Squash Mad

Coaching: How Chaos leads to change

Tony Griffin pictured on court while coaching in Barcelona

Forget endless reps, trust your feelings and sensations that occur when you do things right
By TONY GRIFFIN – Squash Mad Coaching Correspondent

My Gevolution learning process started after writing my book “The G Spot, A Book about Squash”. I was given the book Deporte and Complejidad (Complex Sports Systems) written by Natalia Balague and Carlota Torrents (Barcelona Sports University I.N.E.F.).

It is full of sports science information, most of which went way over the head of this old squash coach. I read it three times in the hope that some of the ideas might become clearer.

Two of the concepts that stood out for me were Constraints and Chaos. Constraints I will talk about in a future article.

Chaos caught my attention probably because it is a word that describes many squash situations and moments that I was very familiar with, both as a player and teaching. I see it as a sensation more than an adjective.

Once I became aware of the concept, I started seeing there are different types of Chaos, both positive and negative or limiting. The word itself has negative connotations, although when something is Chaotic, it is often seen as moving at high speed along that fine line between success and disaster. This describes many moments in squash …

On the other hand, according to sports scientists, Chaos (noise) is necessary for change and, in scientific language, it is very complex and detailed. Here I will share some ideas based on real experience with different players (men and women of different ages). Note that they are observations of occurrences that repeat in the majority of players as they evolve.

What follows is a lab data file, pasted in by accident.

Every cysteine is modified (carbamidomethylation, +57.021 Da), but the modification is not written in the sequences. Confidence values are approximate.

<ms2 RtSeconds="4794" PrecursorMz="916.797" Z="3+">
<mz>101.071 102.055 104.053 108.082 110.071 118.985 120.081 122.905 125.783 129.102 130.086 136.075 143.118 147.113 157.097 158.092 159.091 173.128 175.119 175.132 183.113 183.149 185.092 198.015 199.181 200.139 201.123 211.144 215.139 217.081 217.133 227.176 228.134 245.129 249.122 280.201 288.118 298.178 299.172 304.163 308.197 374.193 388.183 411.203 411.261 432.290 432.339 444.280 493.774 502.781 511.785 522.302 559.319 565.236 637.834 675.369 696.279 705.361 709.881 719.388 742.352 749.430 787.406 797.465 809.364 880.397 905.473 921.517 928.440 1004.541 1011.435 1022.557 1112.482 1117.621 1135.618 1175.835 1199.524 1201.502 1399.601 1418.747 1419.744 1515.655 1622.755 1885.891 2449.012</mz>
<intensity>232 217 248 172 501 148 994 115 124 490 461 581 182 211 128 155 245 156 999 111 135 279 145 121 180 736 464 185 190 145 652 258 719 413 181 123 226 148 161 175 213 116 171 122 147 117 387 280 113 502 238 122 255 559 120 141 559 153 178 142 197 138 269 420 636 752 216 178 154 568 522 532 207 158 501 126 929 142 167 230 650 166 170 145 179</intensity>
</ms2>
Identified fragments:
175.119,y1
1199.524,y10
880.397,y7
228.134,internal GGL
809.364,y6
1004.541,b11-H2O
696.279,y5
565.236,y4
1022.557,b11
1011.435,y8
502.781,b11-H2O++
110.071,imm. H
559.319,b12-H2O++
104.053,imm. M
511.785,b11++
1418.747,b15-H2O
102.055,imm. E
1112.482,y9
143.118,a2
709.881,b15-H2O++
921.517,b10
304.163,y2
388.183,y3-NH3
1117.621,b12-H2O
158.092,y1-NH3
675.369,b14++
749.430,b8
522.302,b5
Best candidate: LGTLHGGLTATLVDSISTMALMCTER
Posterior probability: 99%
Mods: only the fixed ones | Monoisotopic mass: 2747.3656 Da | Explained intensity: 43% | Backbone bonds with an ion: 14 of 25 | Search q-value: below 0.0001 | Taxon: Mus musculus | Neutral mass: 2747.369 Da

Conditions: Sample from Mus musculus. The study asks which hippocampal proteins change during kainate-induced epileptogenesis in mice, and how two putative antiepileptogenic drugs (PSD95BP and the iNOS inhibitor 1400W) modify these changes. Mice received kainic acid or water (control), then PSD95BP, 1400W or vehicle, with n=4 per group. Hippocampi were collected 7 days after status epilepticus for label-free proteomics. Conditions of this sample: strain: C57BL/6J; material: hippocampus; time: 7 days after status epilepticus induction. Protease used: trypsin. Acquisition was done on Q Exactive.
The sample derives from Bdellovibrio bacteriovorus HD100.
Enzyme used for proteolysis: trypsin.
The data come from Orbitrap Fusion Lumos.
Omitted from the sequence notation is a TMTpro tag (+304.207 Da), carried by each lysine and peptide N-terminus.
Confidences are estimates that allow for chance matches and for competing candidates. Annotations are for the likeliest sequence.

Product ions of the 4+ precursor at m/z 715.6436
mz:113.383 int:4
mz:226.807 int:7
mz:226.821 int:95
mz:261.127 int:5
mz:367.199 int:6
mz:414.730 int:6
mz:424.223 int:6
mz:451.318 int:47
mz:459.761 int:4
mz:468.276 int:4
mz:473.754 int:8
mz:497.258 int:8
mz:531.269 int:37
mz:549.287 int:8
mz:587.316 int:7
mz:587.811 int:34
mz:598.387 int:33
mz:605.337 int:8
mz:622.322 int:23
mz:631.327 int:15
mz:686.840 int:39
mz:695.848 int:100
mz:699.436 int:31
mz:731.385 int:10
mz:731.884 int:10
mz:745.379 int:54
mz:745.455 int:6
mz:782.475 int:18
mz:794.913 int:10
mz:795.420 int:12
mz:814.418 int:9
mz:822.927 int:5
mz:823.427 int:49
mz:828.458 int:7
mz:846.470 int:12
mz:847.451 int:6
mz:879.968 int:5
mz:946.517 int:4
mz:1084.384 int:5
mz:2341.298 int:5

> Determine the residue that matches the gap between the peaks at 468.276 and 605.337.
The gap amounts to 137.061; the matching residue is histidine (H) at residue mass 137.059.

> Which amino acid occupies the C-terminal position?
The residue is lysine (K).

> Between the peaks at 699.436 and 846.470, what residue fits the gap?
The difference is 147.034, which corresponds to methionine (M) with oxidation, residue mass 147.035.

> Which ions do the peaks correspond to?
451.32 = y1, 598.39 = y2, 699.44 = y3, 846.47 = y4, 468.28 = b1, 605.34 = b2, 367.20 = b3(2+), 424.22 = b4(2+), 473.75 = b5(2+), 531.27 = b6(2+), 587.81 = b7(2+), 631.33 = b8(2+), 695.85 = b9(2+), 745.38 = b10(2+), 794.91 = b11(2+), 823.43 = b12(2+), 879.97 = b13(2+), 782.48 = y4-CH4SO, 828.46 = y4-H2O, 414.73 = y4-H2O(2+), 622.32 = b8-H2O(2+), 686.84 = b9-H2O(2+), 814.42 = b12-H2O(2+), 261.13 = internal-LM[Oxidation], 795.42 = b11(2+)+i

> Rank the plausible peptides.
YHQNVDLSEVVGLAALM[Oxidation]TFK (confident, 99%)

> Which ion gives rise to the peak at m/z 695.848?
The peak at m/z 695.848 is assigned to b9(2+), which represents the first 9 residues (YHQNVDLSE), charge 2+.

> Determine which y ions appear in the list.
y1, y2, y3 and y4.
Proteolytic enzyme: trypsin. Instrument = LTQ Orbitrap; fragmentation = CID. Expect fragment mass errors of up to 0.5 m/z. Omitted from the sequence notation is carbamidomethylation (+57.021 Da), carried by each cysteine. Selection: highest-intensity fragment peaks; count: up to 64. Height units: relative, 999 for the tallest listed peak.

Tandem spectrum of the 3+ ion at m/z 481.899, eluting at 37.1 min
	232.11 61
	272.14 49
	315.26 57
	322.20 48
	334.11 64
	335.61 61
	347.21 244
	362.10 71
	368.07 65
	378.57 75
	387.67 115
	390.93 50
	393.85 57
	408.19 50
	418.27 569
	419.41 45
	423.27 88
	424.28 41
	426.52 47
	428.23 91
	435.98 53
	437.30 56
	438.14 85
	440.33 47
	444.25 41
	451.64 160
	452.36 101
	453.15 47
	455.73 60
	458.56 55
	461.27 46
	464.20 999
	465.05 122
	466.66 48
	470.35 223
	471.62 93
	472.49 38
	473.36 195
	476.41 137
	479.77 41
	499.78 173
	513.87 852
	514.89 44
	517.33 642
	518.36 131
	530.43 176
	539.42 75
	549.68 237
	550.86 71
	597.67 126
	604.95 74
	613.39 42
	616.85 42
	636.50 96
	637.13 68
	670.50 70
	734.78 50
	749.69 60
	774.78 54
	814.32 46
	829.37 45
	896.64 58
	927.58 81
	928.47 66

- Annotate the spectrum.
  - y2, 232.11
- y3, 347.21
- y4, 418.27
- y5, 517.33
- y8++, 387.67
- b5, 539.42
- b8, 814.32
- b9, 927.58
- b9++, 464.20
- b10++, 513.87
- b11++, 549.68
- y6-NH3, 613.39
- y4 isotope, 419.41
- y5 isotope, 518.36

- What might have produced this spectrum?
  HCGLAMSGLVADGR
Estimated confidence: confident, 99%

Chaos in a tactical sense is also another chapter and food for thought. How do we create Chaos in our opponents without losing our own composure?

With the objective of improving the retention rate of new skills, I started with the negative connotation of Chaos so my first focus was to see what happened if we avoided it or at least kept it to a minimum in training. Note that in this phase my understanding of Chaos was limited to seeing those moments when we “lose it”.

For example, not hitting the ball cleanly, not having the right space between you and the ball, getting to the ball with a position that doesn’t work with the shot you want to play, or generally feeling uncomfortable and without rhythm.

My reasoning was that when you are in this state, it must be difficult to create an improved movement or habit and at most, if you do achieve change in this kind situation it is a random occurrence. I have also seen that in this type of chaos the player is more likely to return to the precise habits they wanted to transform and could even be reinforcing the unwanted movements.

This is even more so if we take into account the traditional idea that the more repetitions we do the better we get. With this mentality, the normal reaction is to insist even more in the hope that things will get better….

By removing this Chaos and focusing on the primary movements in situations where the player has the time to be conscious of their movements (body awareness) I saw that the players were constantly able to transform their existing habits to more natural and efficient ones.

On seeing this transformation constantly, the question is this:  Is this focus on primary movements in a situation without insecurity or chaos (the above mentioned type) allowing us to connect our eyes to the action, thus creating a similar “noise” to that of differential learning?. 

I am definitely not qualified to make such an affirmation but what I can confirm is that the changes are real and constant.